If, for example, I'm in a train traveling on earth at $.99c$, and I drop a ball from a $1~\text{m}$ height inside that train how long would it take to hit the ground from the ball's frame of reference? I can see two ways at going about this question, and they produce two different results $$D = \frac {1}{2}at^2 \\ \implies 1 = \frac {1}{2}at^2 \\ \implies t=\sqrt\frac{2}{a}$$

Now $a =\dfrac{f}{m}$ and $f = \dfrac{gmm}{d^2}$ relative to the ball the earth is moving at $.99c$ and so the mass increases by a factor of $\dfrac{1}{\sqrt {1-(.99)^2}}$ which causes acceleration to increase proportionally This means

$$t = \sqrt{\frac{2}{9.8} \cdot\sqrt{1-(.99^2)}}$$ Alternatively we can work it out using the earth's FOR and then convert using time dilation formula; $$1=\frac{1}{2}\cdot 9.8\cdot t^2 \\ \implies t = \sqrt {\frac{2}{9.8}}$$ So from the trains FOR

$$t = \sqrt{\frac{2}{9.8}\cdot\sqrt{1-(.99^2)}}$$ Now this value is different to the other value by a factor of $\sqrt {\sqrt{1-.99^2}}$ or the $\sqrt[4]{1-.99^2}.$ Can someone please tell me which answer is correct and why the other method didn't work (Or that neither is correct and what the correct method is)?

  • $\begingroup$ How long from who's point of view? You, the ball or an observer watching from a platform? Also if the train is Amtrak it'll be late. You need to take that into account too. $\endgroup$ – Robinson Aug 18 '15 at 10:47
  • $\begingroup$ The ball's, sorry I forgot to mention that $\endgroup$ – The Lemon Aug 18 '15 at 10:49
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    $\begingroup$ If people tell you that relativity is as easy as changing mass with speed they are lying to you and it will create a thousand different problems in a thousand different ways. Just say no to relativistic mass. $\endgroup$ – Timaeus Aug 18 '15 at 18:01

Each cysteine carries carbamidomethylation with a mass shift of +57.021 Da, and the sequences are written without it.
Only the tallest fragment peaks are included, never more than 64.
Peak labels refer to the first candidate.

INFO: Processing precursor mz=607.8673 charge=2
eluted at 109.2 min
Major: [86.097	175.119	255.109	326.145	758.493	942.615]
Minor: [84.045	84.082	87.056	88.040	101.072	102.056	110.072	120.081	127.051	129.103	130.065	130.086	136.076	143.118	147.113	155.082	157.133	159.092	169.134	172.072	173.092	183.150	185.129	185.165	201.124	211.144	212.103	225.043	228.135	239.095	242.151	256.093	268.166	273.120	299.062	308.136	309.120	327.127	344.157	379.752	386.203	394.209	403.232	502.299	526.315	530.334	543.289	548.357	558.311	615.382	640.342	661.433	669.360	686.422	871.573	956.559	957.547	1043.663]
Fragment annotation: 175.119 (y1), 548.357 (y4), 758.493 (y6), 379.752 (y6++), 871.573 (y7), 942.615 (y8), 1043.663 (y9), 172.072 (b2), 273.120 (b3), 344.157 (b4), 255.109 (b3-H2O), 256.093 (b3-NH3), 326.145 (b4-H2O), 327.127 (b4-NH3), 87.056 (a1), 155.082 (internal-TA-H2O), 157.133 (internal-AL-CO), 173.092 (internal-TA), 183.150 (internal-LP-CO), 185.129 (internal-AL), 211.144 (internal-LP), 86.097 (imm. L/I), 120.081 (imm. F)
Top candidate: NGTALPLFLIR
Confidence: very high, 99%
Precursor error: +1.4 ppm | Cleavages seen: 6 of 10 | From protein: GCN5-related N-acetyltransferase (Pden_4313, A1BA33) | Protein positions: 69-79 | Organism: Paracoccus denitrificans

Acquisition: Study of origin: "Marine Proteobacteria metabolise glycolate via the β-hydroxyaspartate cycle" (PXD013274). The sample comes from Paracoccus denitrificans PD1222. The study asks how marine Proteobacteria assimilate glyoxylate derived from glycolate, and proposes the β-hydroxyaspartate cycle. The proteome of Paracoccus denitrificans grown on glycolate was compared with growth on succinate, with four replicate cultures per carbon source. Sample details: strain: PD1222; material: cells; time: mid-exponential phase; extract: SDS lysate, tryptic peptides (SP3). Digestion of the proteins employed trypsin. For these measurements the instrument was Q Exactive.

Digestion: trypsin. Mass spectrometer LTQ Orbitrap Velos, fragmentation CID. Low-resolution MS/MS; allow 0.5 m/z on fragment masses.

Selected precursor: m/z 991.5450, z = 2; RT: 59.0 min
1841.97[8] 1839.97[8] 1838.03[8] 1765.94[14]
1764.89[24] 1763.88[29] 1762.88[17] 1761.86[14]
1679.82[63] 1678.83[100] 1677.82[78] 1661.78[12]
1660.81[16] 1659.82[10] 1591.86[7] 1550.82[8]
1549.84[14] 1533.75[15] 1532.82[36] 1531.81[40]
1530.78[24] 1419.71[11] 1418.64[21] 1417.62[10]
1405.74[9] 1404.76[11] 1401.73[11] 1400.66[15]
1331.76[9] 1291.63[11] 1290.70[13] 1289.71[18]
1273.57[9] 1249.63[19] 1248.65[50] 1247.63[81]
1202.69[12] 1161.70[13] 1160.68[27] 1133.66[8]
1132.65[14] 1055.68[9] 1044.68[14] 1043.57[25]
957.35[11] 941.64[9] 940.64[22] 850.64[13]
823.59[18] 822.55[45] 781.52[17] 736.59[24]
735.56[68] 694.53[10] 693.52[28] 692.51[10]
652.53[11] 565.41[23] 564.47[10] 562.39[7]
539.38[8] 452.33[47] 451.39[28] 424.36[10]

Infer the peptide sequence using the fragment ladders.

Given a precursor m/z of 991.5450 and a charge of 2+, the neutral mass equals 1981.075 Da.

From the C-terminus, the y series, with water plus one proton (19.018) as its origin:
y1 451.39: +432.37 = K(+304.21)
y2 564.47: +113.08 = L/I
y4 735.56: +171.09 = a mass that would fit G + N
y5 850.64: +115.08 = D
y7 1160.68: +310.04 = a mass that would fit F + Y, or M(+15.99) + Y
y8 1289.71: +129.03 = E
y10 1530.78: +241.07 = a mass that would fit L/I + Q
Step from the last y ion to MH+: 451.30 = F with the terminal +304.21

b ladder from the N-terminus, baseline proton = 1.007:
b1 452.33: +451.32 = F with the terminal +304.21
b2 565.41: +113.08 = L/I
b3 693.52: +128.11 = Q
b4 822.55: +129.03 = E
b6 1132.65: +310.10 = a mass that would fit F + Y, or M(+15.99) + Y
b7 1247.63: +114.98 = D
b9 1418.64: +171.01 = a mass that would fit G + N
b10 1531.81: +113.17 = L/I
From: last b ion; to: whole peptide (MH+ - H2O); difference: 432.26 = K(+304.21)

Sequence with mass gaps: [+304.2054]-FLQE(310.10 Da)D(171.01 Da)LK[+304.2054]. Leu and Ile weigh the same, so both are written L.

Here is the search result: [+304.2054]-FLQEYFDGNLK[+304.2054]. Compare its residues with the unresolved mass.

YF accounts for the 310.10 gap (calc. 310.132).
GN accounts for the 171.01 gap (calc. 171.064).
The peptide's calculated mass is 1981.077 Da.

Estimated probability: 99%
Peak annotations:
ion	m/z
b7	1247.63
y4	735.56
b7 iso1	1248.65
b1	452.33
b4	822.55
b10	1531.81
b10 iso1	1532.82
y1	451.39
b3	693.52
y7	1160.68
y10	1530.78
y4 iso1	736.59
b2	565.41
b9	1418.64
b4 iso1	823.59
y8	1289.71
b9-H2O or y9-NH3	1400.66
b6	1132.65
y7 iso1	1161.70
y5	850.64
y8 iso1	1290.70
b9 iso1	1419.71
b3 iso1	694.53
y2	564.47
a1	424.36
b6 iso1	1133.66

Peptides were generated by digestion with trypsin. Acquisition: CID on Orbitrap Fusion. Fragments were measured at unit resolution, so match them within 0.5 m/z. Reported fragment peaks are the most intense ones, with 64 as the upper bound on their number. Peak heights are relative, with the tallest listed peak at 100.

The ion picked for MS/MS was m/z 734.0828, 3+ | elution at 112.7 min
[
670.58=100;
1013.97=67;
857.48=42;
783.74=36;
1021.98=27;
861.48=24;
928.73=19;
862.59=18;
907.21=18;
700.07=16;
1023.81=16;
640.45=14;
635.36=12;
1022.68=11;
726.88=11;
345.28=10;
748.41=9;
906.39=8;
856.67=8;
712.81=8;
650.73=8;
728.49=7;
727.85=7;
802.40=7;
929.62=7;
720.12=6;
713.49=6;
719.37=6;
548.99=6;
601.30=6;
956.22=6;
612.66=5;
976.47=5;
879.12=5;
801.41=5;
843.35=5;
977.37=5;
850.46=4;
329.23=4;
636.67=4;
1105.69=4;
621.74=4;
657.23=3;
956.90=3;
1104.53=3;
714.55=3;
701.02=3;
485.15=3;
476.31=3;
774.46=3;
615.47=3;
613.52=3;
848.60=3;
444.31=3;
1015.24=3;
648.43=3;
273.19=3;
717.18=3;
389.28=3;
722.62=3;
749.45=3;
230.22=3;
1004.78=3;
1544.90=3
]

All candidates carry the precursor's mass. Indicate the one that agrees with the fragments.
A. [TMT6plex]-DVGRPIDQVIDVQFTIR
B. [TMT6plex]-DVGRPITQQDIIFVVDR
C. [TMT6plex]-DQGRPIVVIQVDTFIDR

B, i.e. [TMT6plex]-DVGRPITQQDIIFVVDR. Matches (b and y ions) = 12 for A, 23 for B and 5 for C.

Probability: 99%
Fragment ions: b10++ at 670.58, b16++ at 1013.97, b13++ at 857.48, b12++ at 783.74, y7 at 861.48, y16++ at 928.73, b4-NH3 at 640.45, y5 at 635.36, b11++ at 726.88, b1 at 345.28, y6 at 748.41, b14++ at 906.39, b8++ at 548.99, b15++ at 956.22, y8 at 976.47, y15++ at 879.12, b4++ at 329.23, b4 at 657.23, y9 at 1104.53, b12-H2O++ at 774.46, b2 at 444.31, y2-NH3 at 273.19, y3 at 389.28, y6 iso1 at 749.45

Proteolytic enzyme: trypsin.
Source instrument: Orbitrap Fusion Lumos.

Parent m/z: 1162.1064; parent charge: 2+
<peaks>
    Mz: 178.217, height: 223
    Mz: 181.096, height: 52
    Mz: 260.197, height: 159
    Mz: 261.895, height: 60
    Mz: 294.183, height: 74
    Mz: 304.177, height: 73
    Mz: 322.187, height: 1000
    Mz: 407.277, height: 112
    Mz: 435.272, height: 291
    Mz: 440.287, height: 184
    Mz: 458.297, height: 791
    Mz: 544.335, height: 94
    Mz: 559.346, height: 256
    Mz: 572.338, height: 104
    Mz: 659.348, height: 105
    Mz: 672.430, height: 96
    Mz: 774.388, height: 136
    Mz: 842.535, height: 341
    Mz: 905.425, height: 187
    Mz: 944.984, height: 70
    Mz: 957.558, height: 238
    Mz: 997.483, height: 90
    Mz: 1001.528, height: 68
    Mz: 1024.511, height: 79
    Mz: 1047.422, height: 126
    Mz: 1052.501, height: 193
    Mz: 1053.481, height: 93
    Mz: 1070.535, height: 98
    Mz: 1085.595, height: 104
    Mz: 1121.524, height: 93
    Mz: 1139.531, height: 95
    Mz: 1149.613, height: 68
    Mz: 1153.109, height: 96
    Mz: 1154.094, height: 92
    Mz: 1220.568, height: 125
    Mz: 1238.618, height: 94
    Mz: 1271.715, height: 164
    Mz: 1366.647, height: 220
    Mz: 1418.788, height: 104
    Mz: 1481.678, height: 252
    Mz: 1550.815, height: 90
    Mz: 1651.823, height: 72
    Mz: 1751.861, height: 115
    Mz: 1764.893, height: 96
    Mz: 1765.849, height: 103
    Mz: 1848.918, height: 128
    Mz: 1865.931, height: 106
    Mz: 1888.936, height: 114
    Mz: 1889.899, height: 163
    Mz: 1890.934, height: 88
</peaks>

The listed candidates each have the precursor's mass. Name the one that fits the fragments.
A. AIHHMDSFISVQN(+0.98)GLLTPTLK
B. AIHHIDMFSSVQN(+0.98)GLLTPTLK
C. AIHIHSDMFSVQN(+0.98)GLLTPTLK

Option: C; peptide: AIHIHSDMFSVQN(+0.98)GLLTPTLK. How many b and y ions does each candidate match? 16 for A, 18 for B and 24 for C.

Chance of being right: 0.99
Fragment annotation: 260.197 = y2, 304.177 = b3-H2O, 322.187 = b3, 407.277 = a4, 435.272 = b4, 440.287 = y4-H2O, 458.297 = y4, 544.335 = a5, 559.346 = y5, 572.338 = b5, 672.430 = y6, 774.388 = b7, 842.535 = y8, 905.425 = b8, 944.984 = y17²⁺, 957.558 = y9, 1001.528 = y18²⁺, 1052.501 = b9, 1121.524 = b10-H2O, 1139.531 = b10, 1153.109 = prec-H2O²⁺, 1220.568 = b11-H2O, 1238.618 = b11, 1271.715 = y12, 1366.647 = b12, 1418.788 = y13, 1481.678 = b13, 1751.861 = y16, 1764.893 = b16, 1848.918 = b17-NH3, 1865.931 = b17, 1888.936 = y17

To simplify notation let's denote $\gamma = \frac{1}{\sqrt{(1-0.99^2}}$, and let $\tx{m}{ball}, \tx{m}{Earth}$ be the rest (invariant) masses of the ball and the Earth. The way you write the gravitational force on the ball in the two FORs is:

In the train: $$\tx{F}{train} = g \frac{\tx{m}{ball}(\tx{m}{Earth}\gamma)}{d^2} = \tx{m}{ball} \tx{a}{train},$$ hence $$\tx{a}{train} = \gamma\;9.8 \;\&\; \tx{T}{train}=\sqrt{\frac{2}{9.8\gamma}}.$$

On Earth: $$\tx{F}{Earth} = g \frac{(\tx{m}{ball}\gamma)\tx{m}{Earth}}{d^2} = (\tx{m}{ball}\gamma) \tx{a}{Earth},$$ so $$\tx{a}{Earth} = 9.8\;\& \;\tx{T}{Earth} = \sqrt{\frac{2}{9.8}} \neq \gamma \tx{T}{train}.$$

Note that you actually have $\tx{F}{train} = \tx{F}{Earth}$ and the difference in the ball's acceleration in the two frames appears to come from its rest vs. relativistic mass. However, the transformation of forces perpendicular to the direction of motion reads $$ \tx{F}{moving-frame} = \frac{\tx{F}{rest-frame}}{\gamma}\;\; or \;\; \tx{F}{rest-frame} = \gamma \tx{F}{moving-frame} $$ See last sec. in this lecture: 12.3 Transformation of forces (MIT course notes). With this correction we get:

On Earth, as before: $$ \tx{F}{Earth} = g \frac{(\tx{m}{ball}\gamma) \tx{m}{Earth}}{d^2} = (m_{ball}\gamma)\tx{a}{Earth} $$ therefore $$\tx{a}{Earth} = 9.8 \;\&\;\tx{T}{Earth} = \sqrt{\frac{2}{9.8}}.$$ Time dilation implies $$\tx{T}{train} = \tx{T}{Earth}/\gamma.$$

In the train (rest frame; technically not, but good approximation): $$ \tx{F}{train} = \gamma \tx{F}{Earth} = \tx{m}{ball} \tx{a}{train} $$ hence $$\tx{a}{train} = \gamma \tx{F}{Earth}/\tx{m}{ball} = \gamma^2\;9.8 \;\&\;\tx{T}{train}=\sqrt{\frac{2}{9.8\gamma^2}} = T_{Earth}/\gamma;$$ check out.

Catch: Treating the Newtonian gravitational force between two objects in motion at high relative velocity like any other force in Special Relativity and applying the force transformation to it is tricky. The reason is that the force seen by an object is always greater in its rest frame. For the gravitational force above, this means that the force on the ball has to be greater in the train FOR than in the Earth FOR, while the force on the Earth has to be greater in the Earth FOR and smaller in the train FOR. But in both FORs the force is the same on the two objects! The way out is to consider the force on the ball in the Earth FOR as generated by a uniform force field and so to bypass the Newtonian inverse square law entirely. Then the force transformation can be applied safely and things remain consistent within SR.


If the ball has initially a horizontal velocity larger than 11 km/s, its path around Earth's center of mass is a parabola or hyperbola and it will not intersect with the ground.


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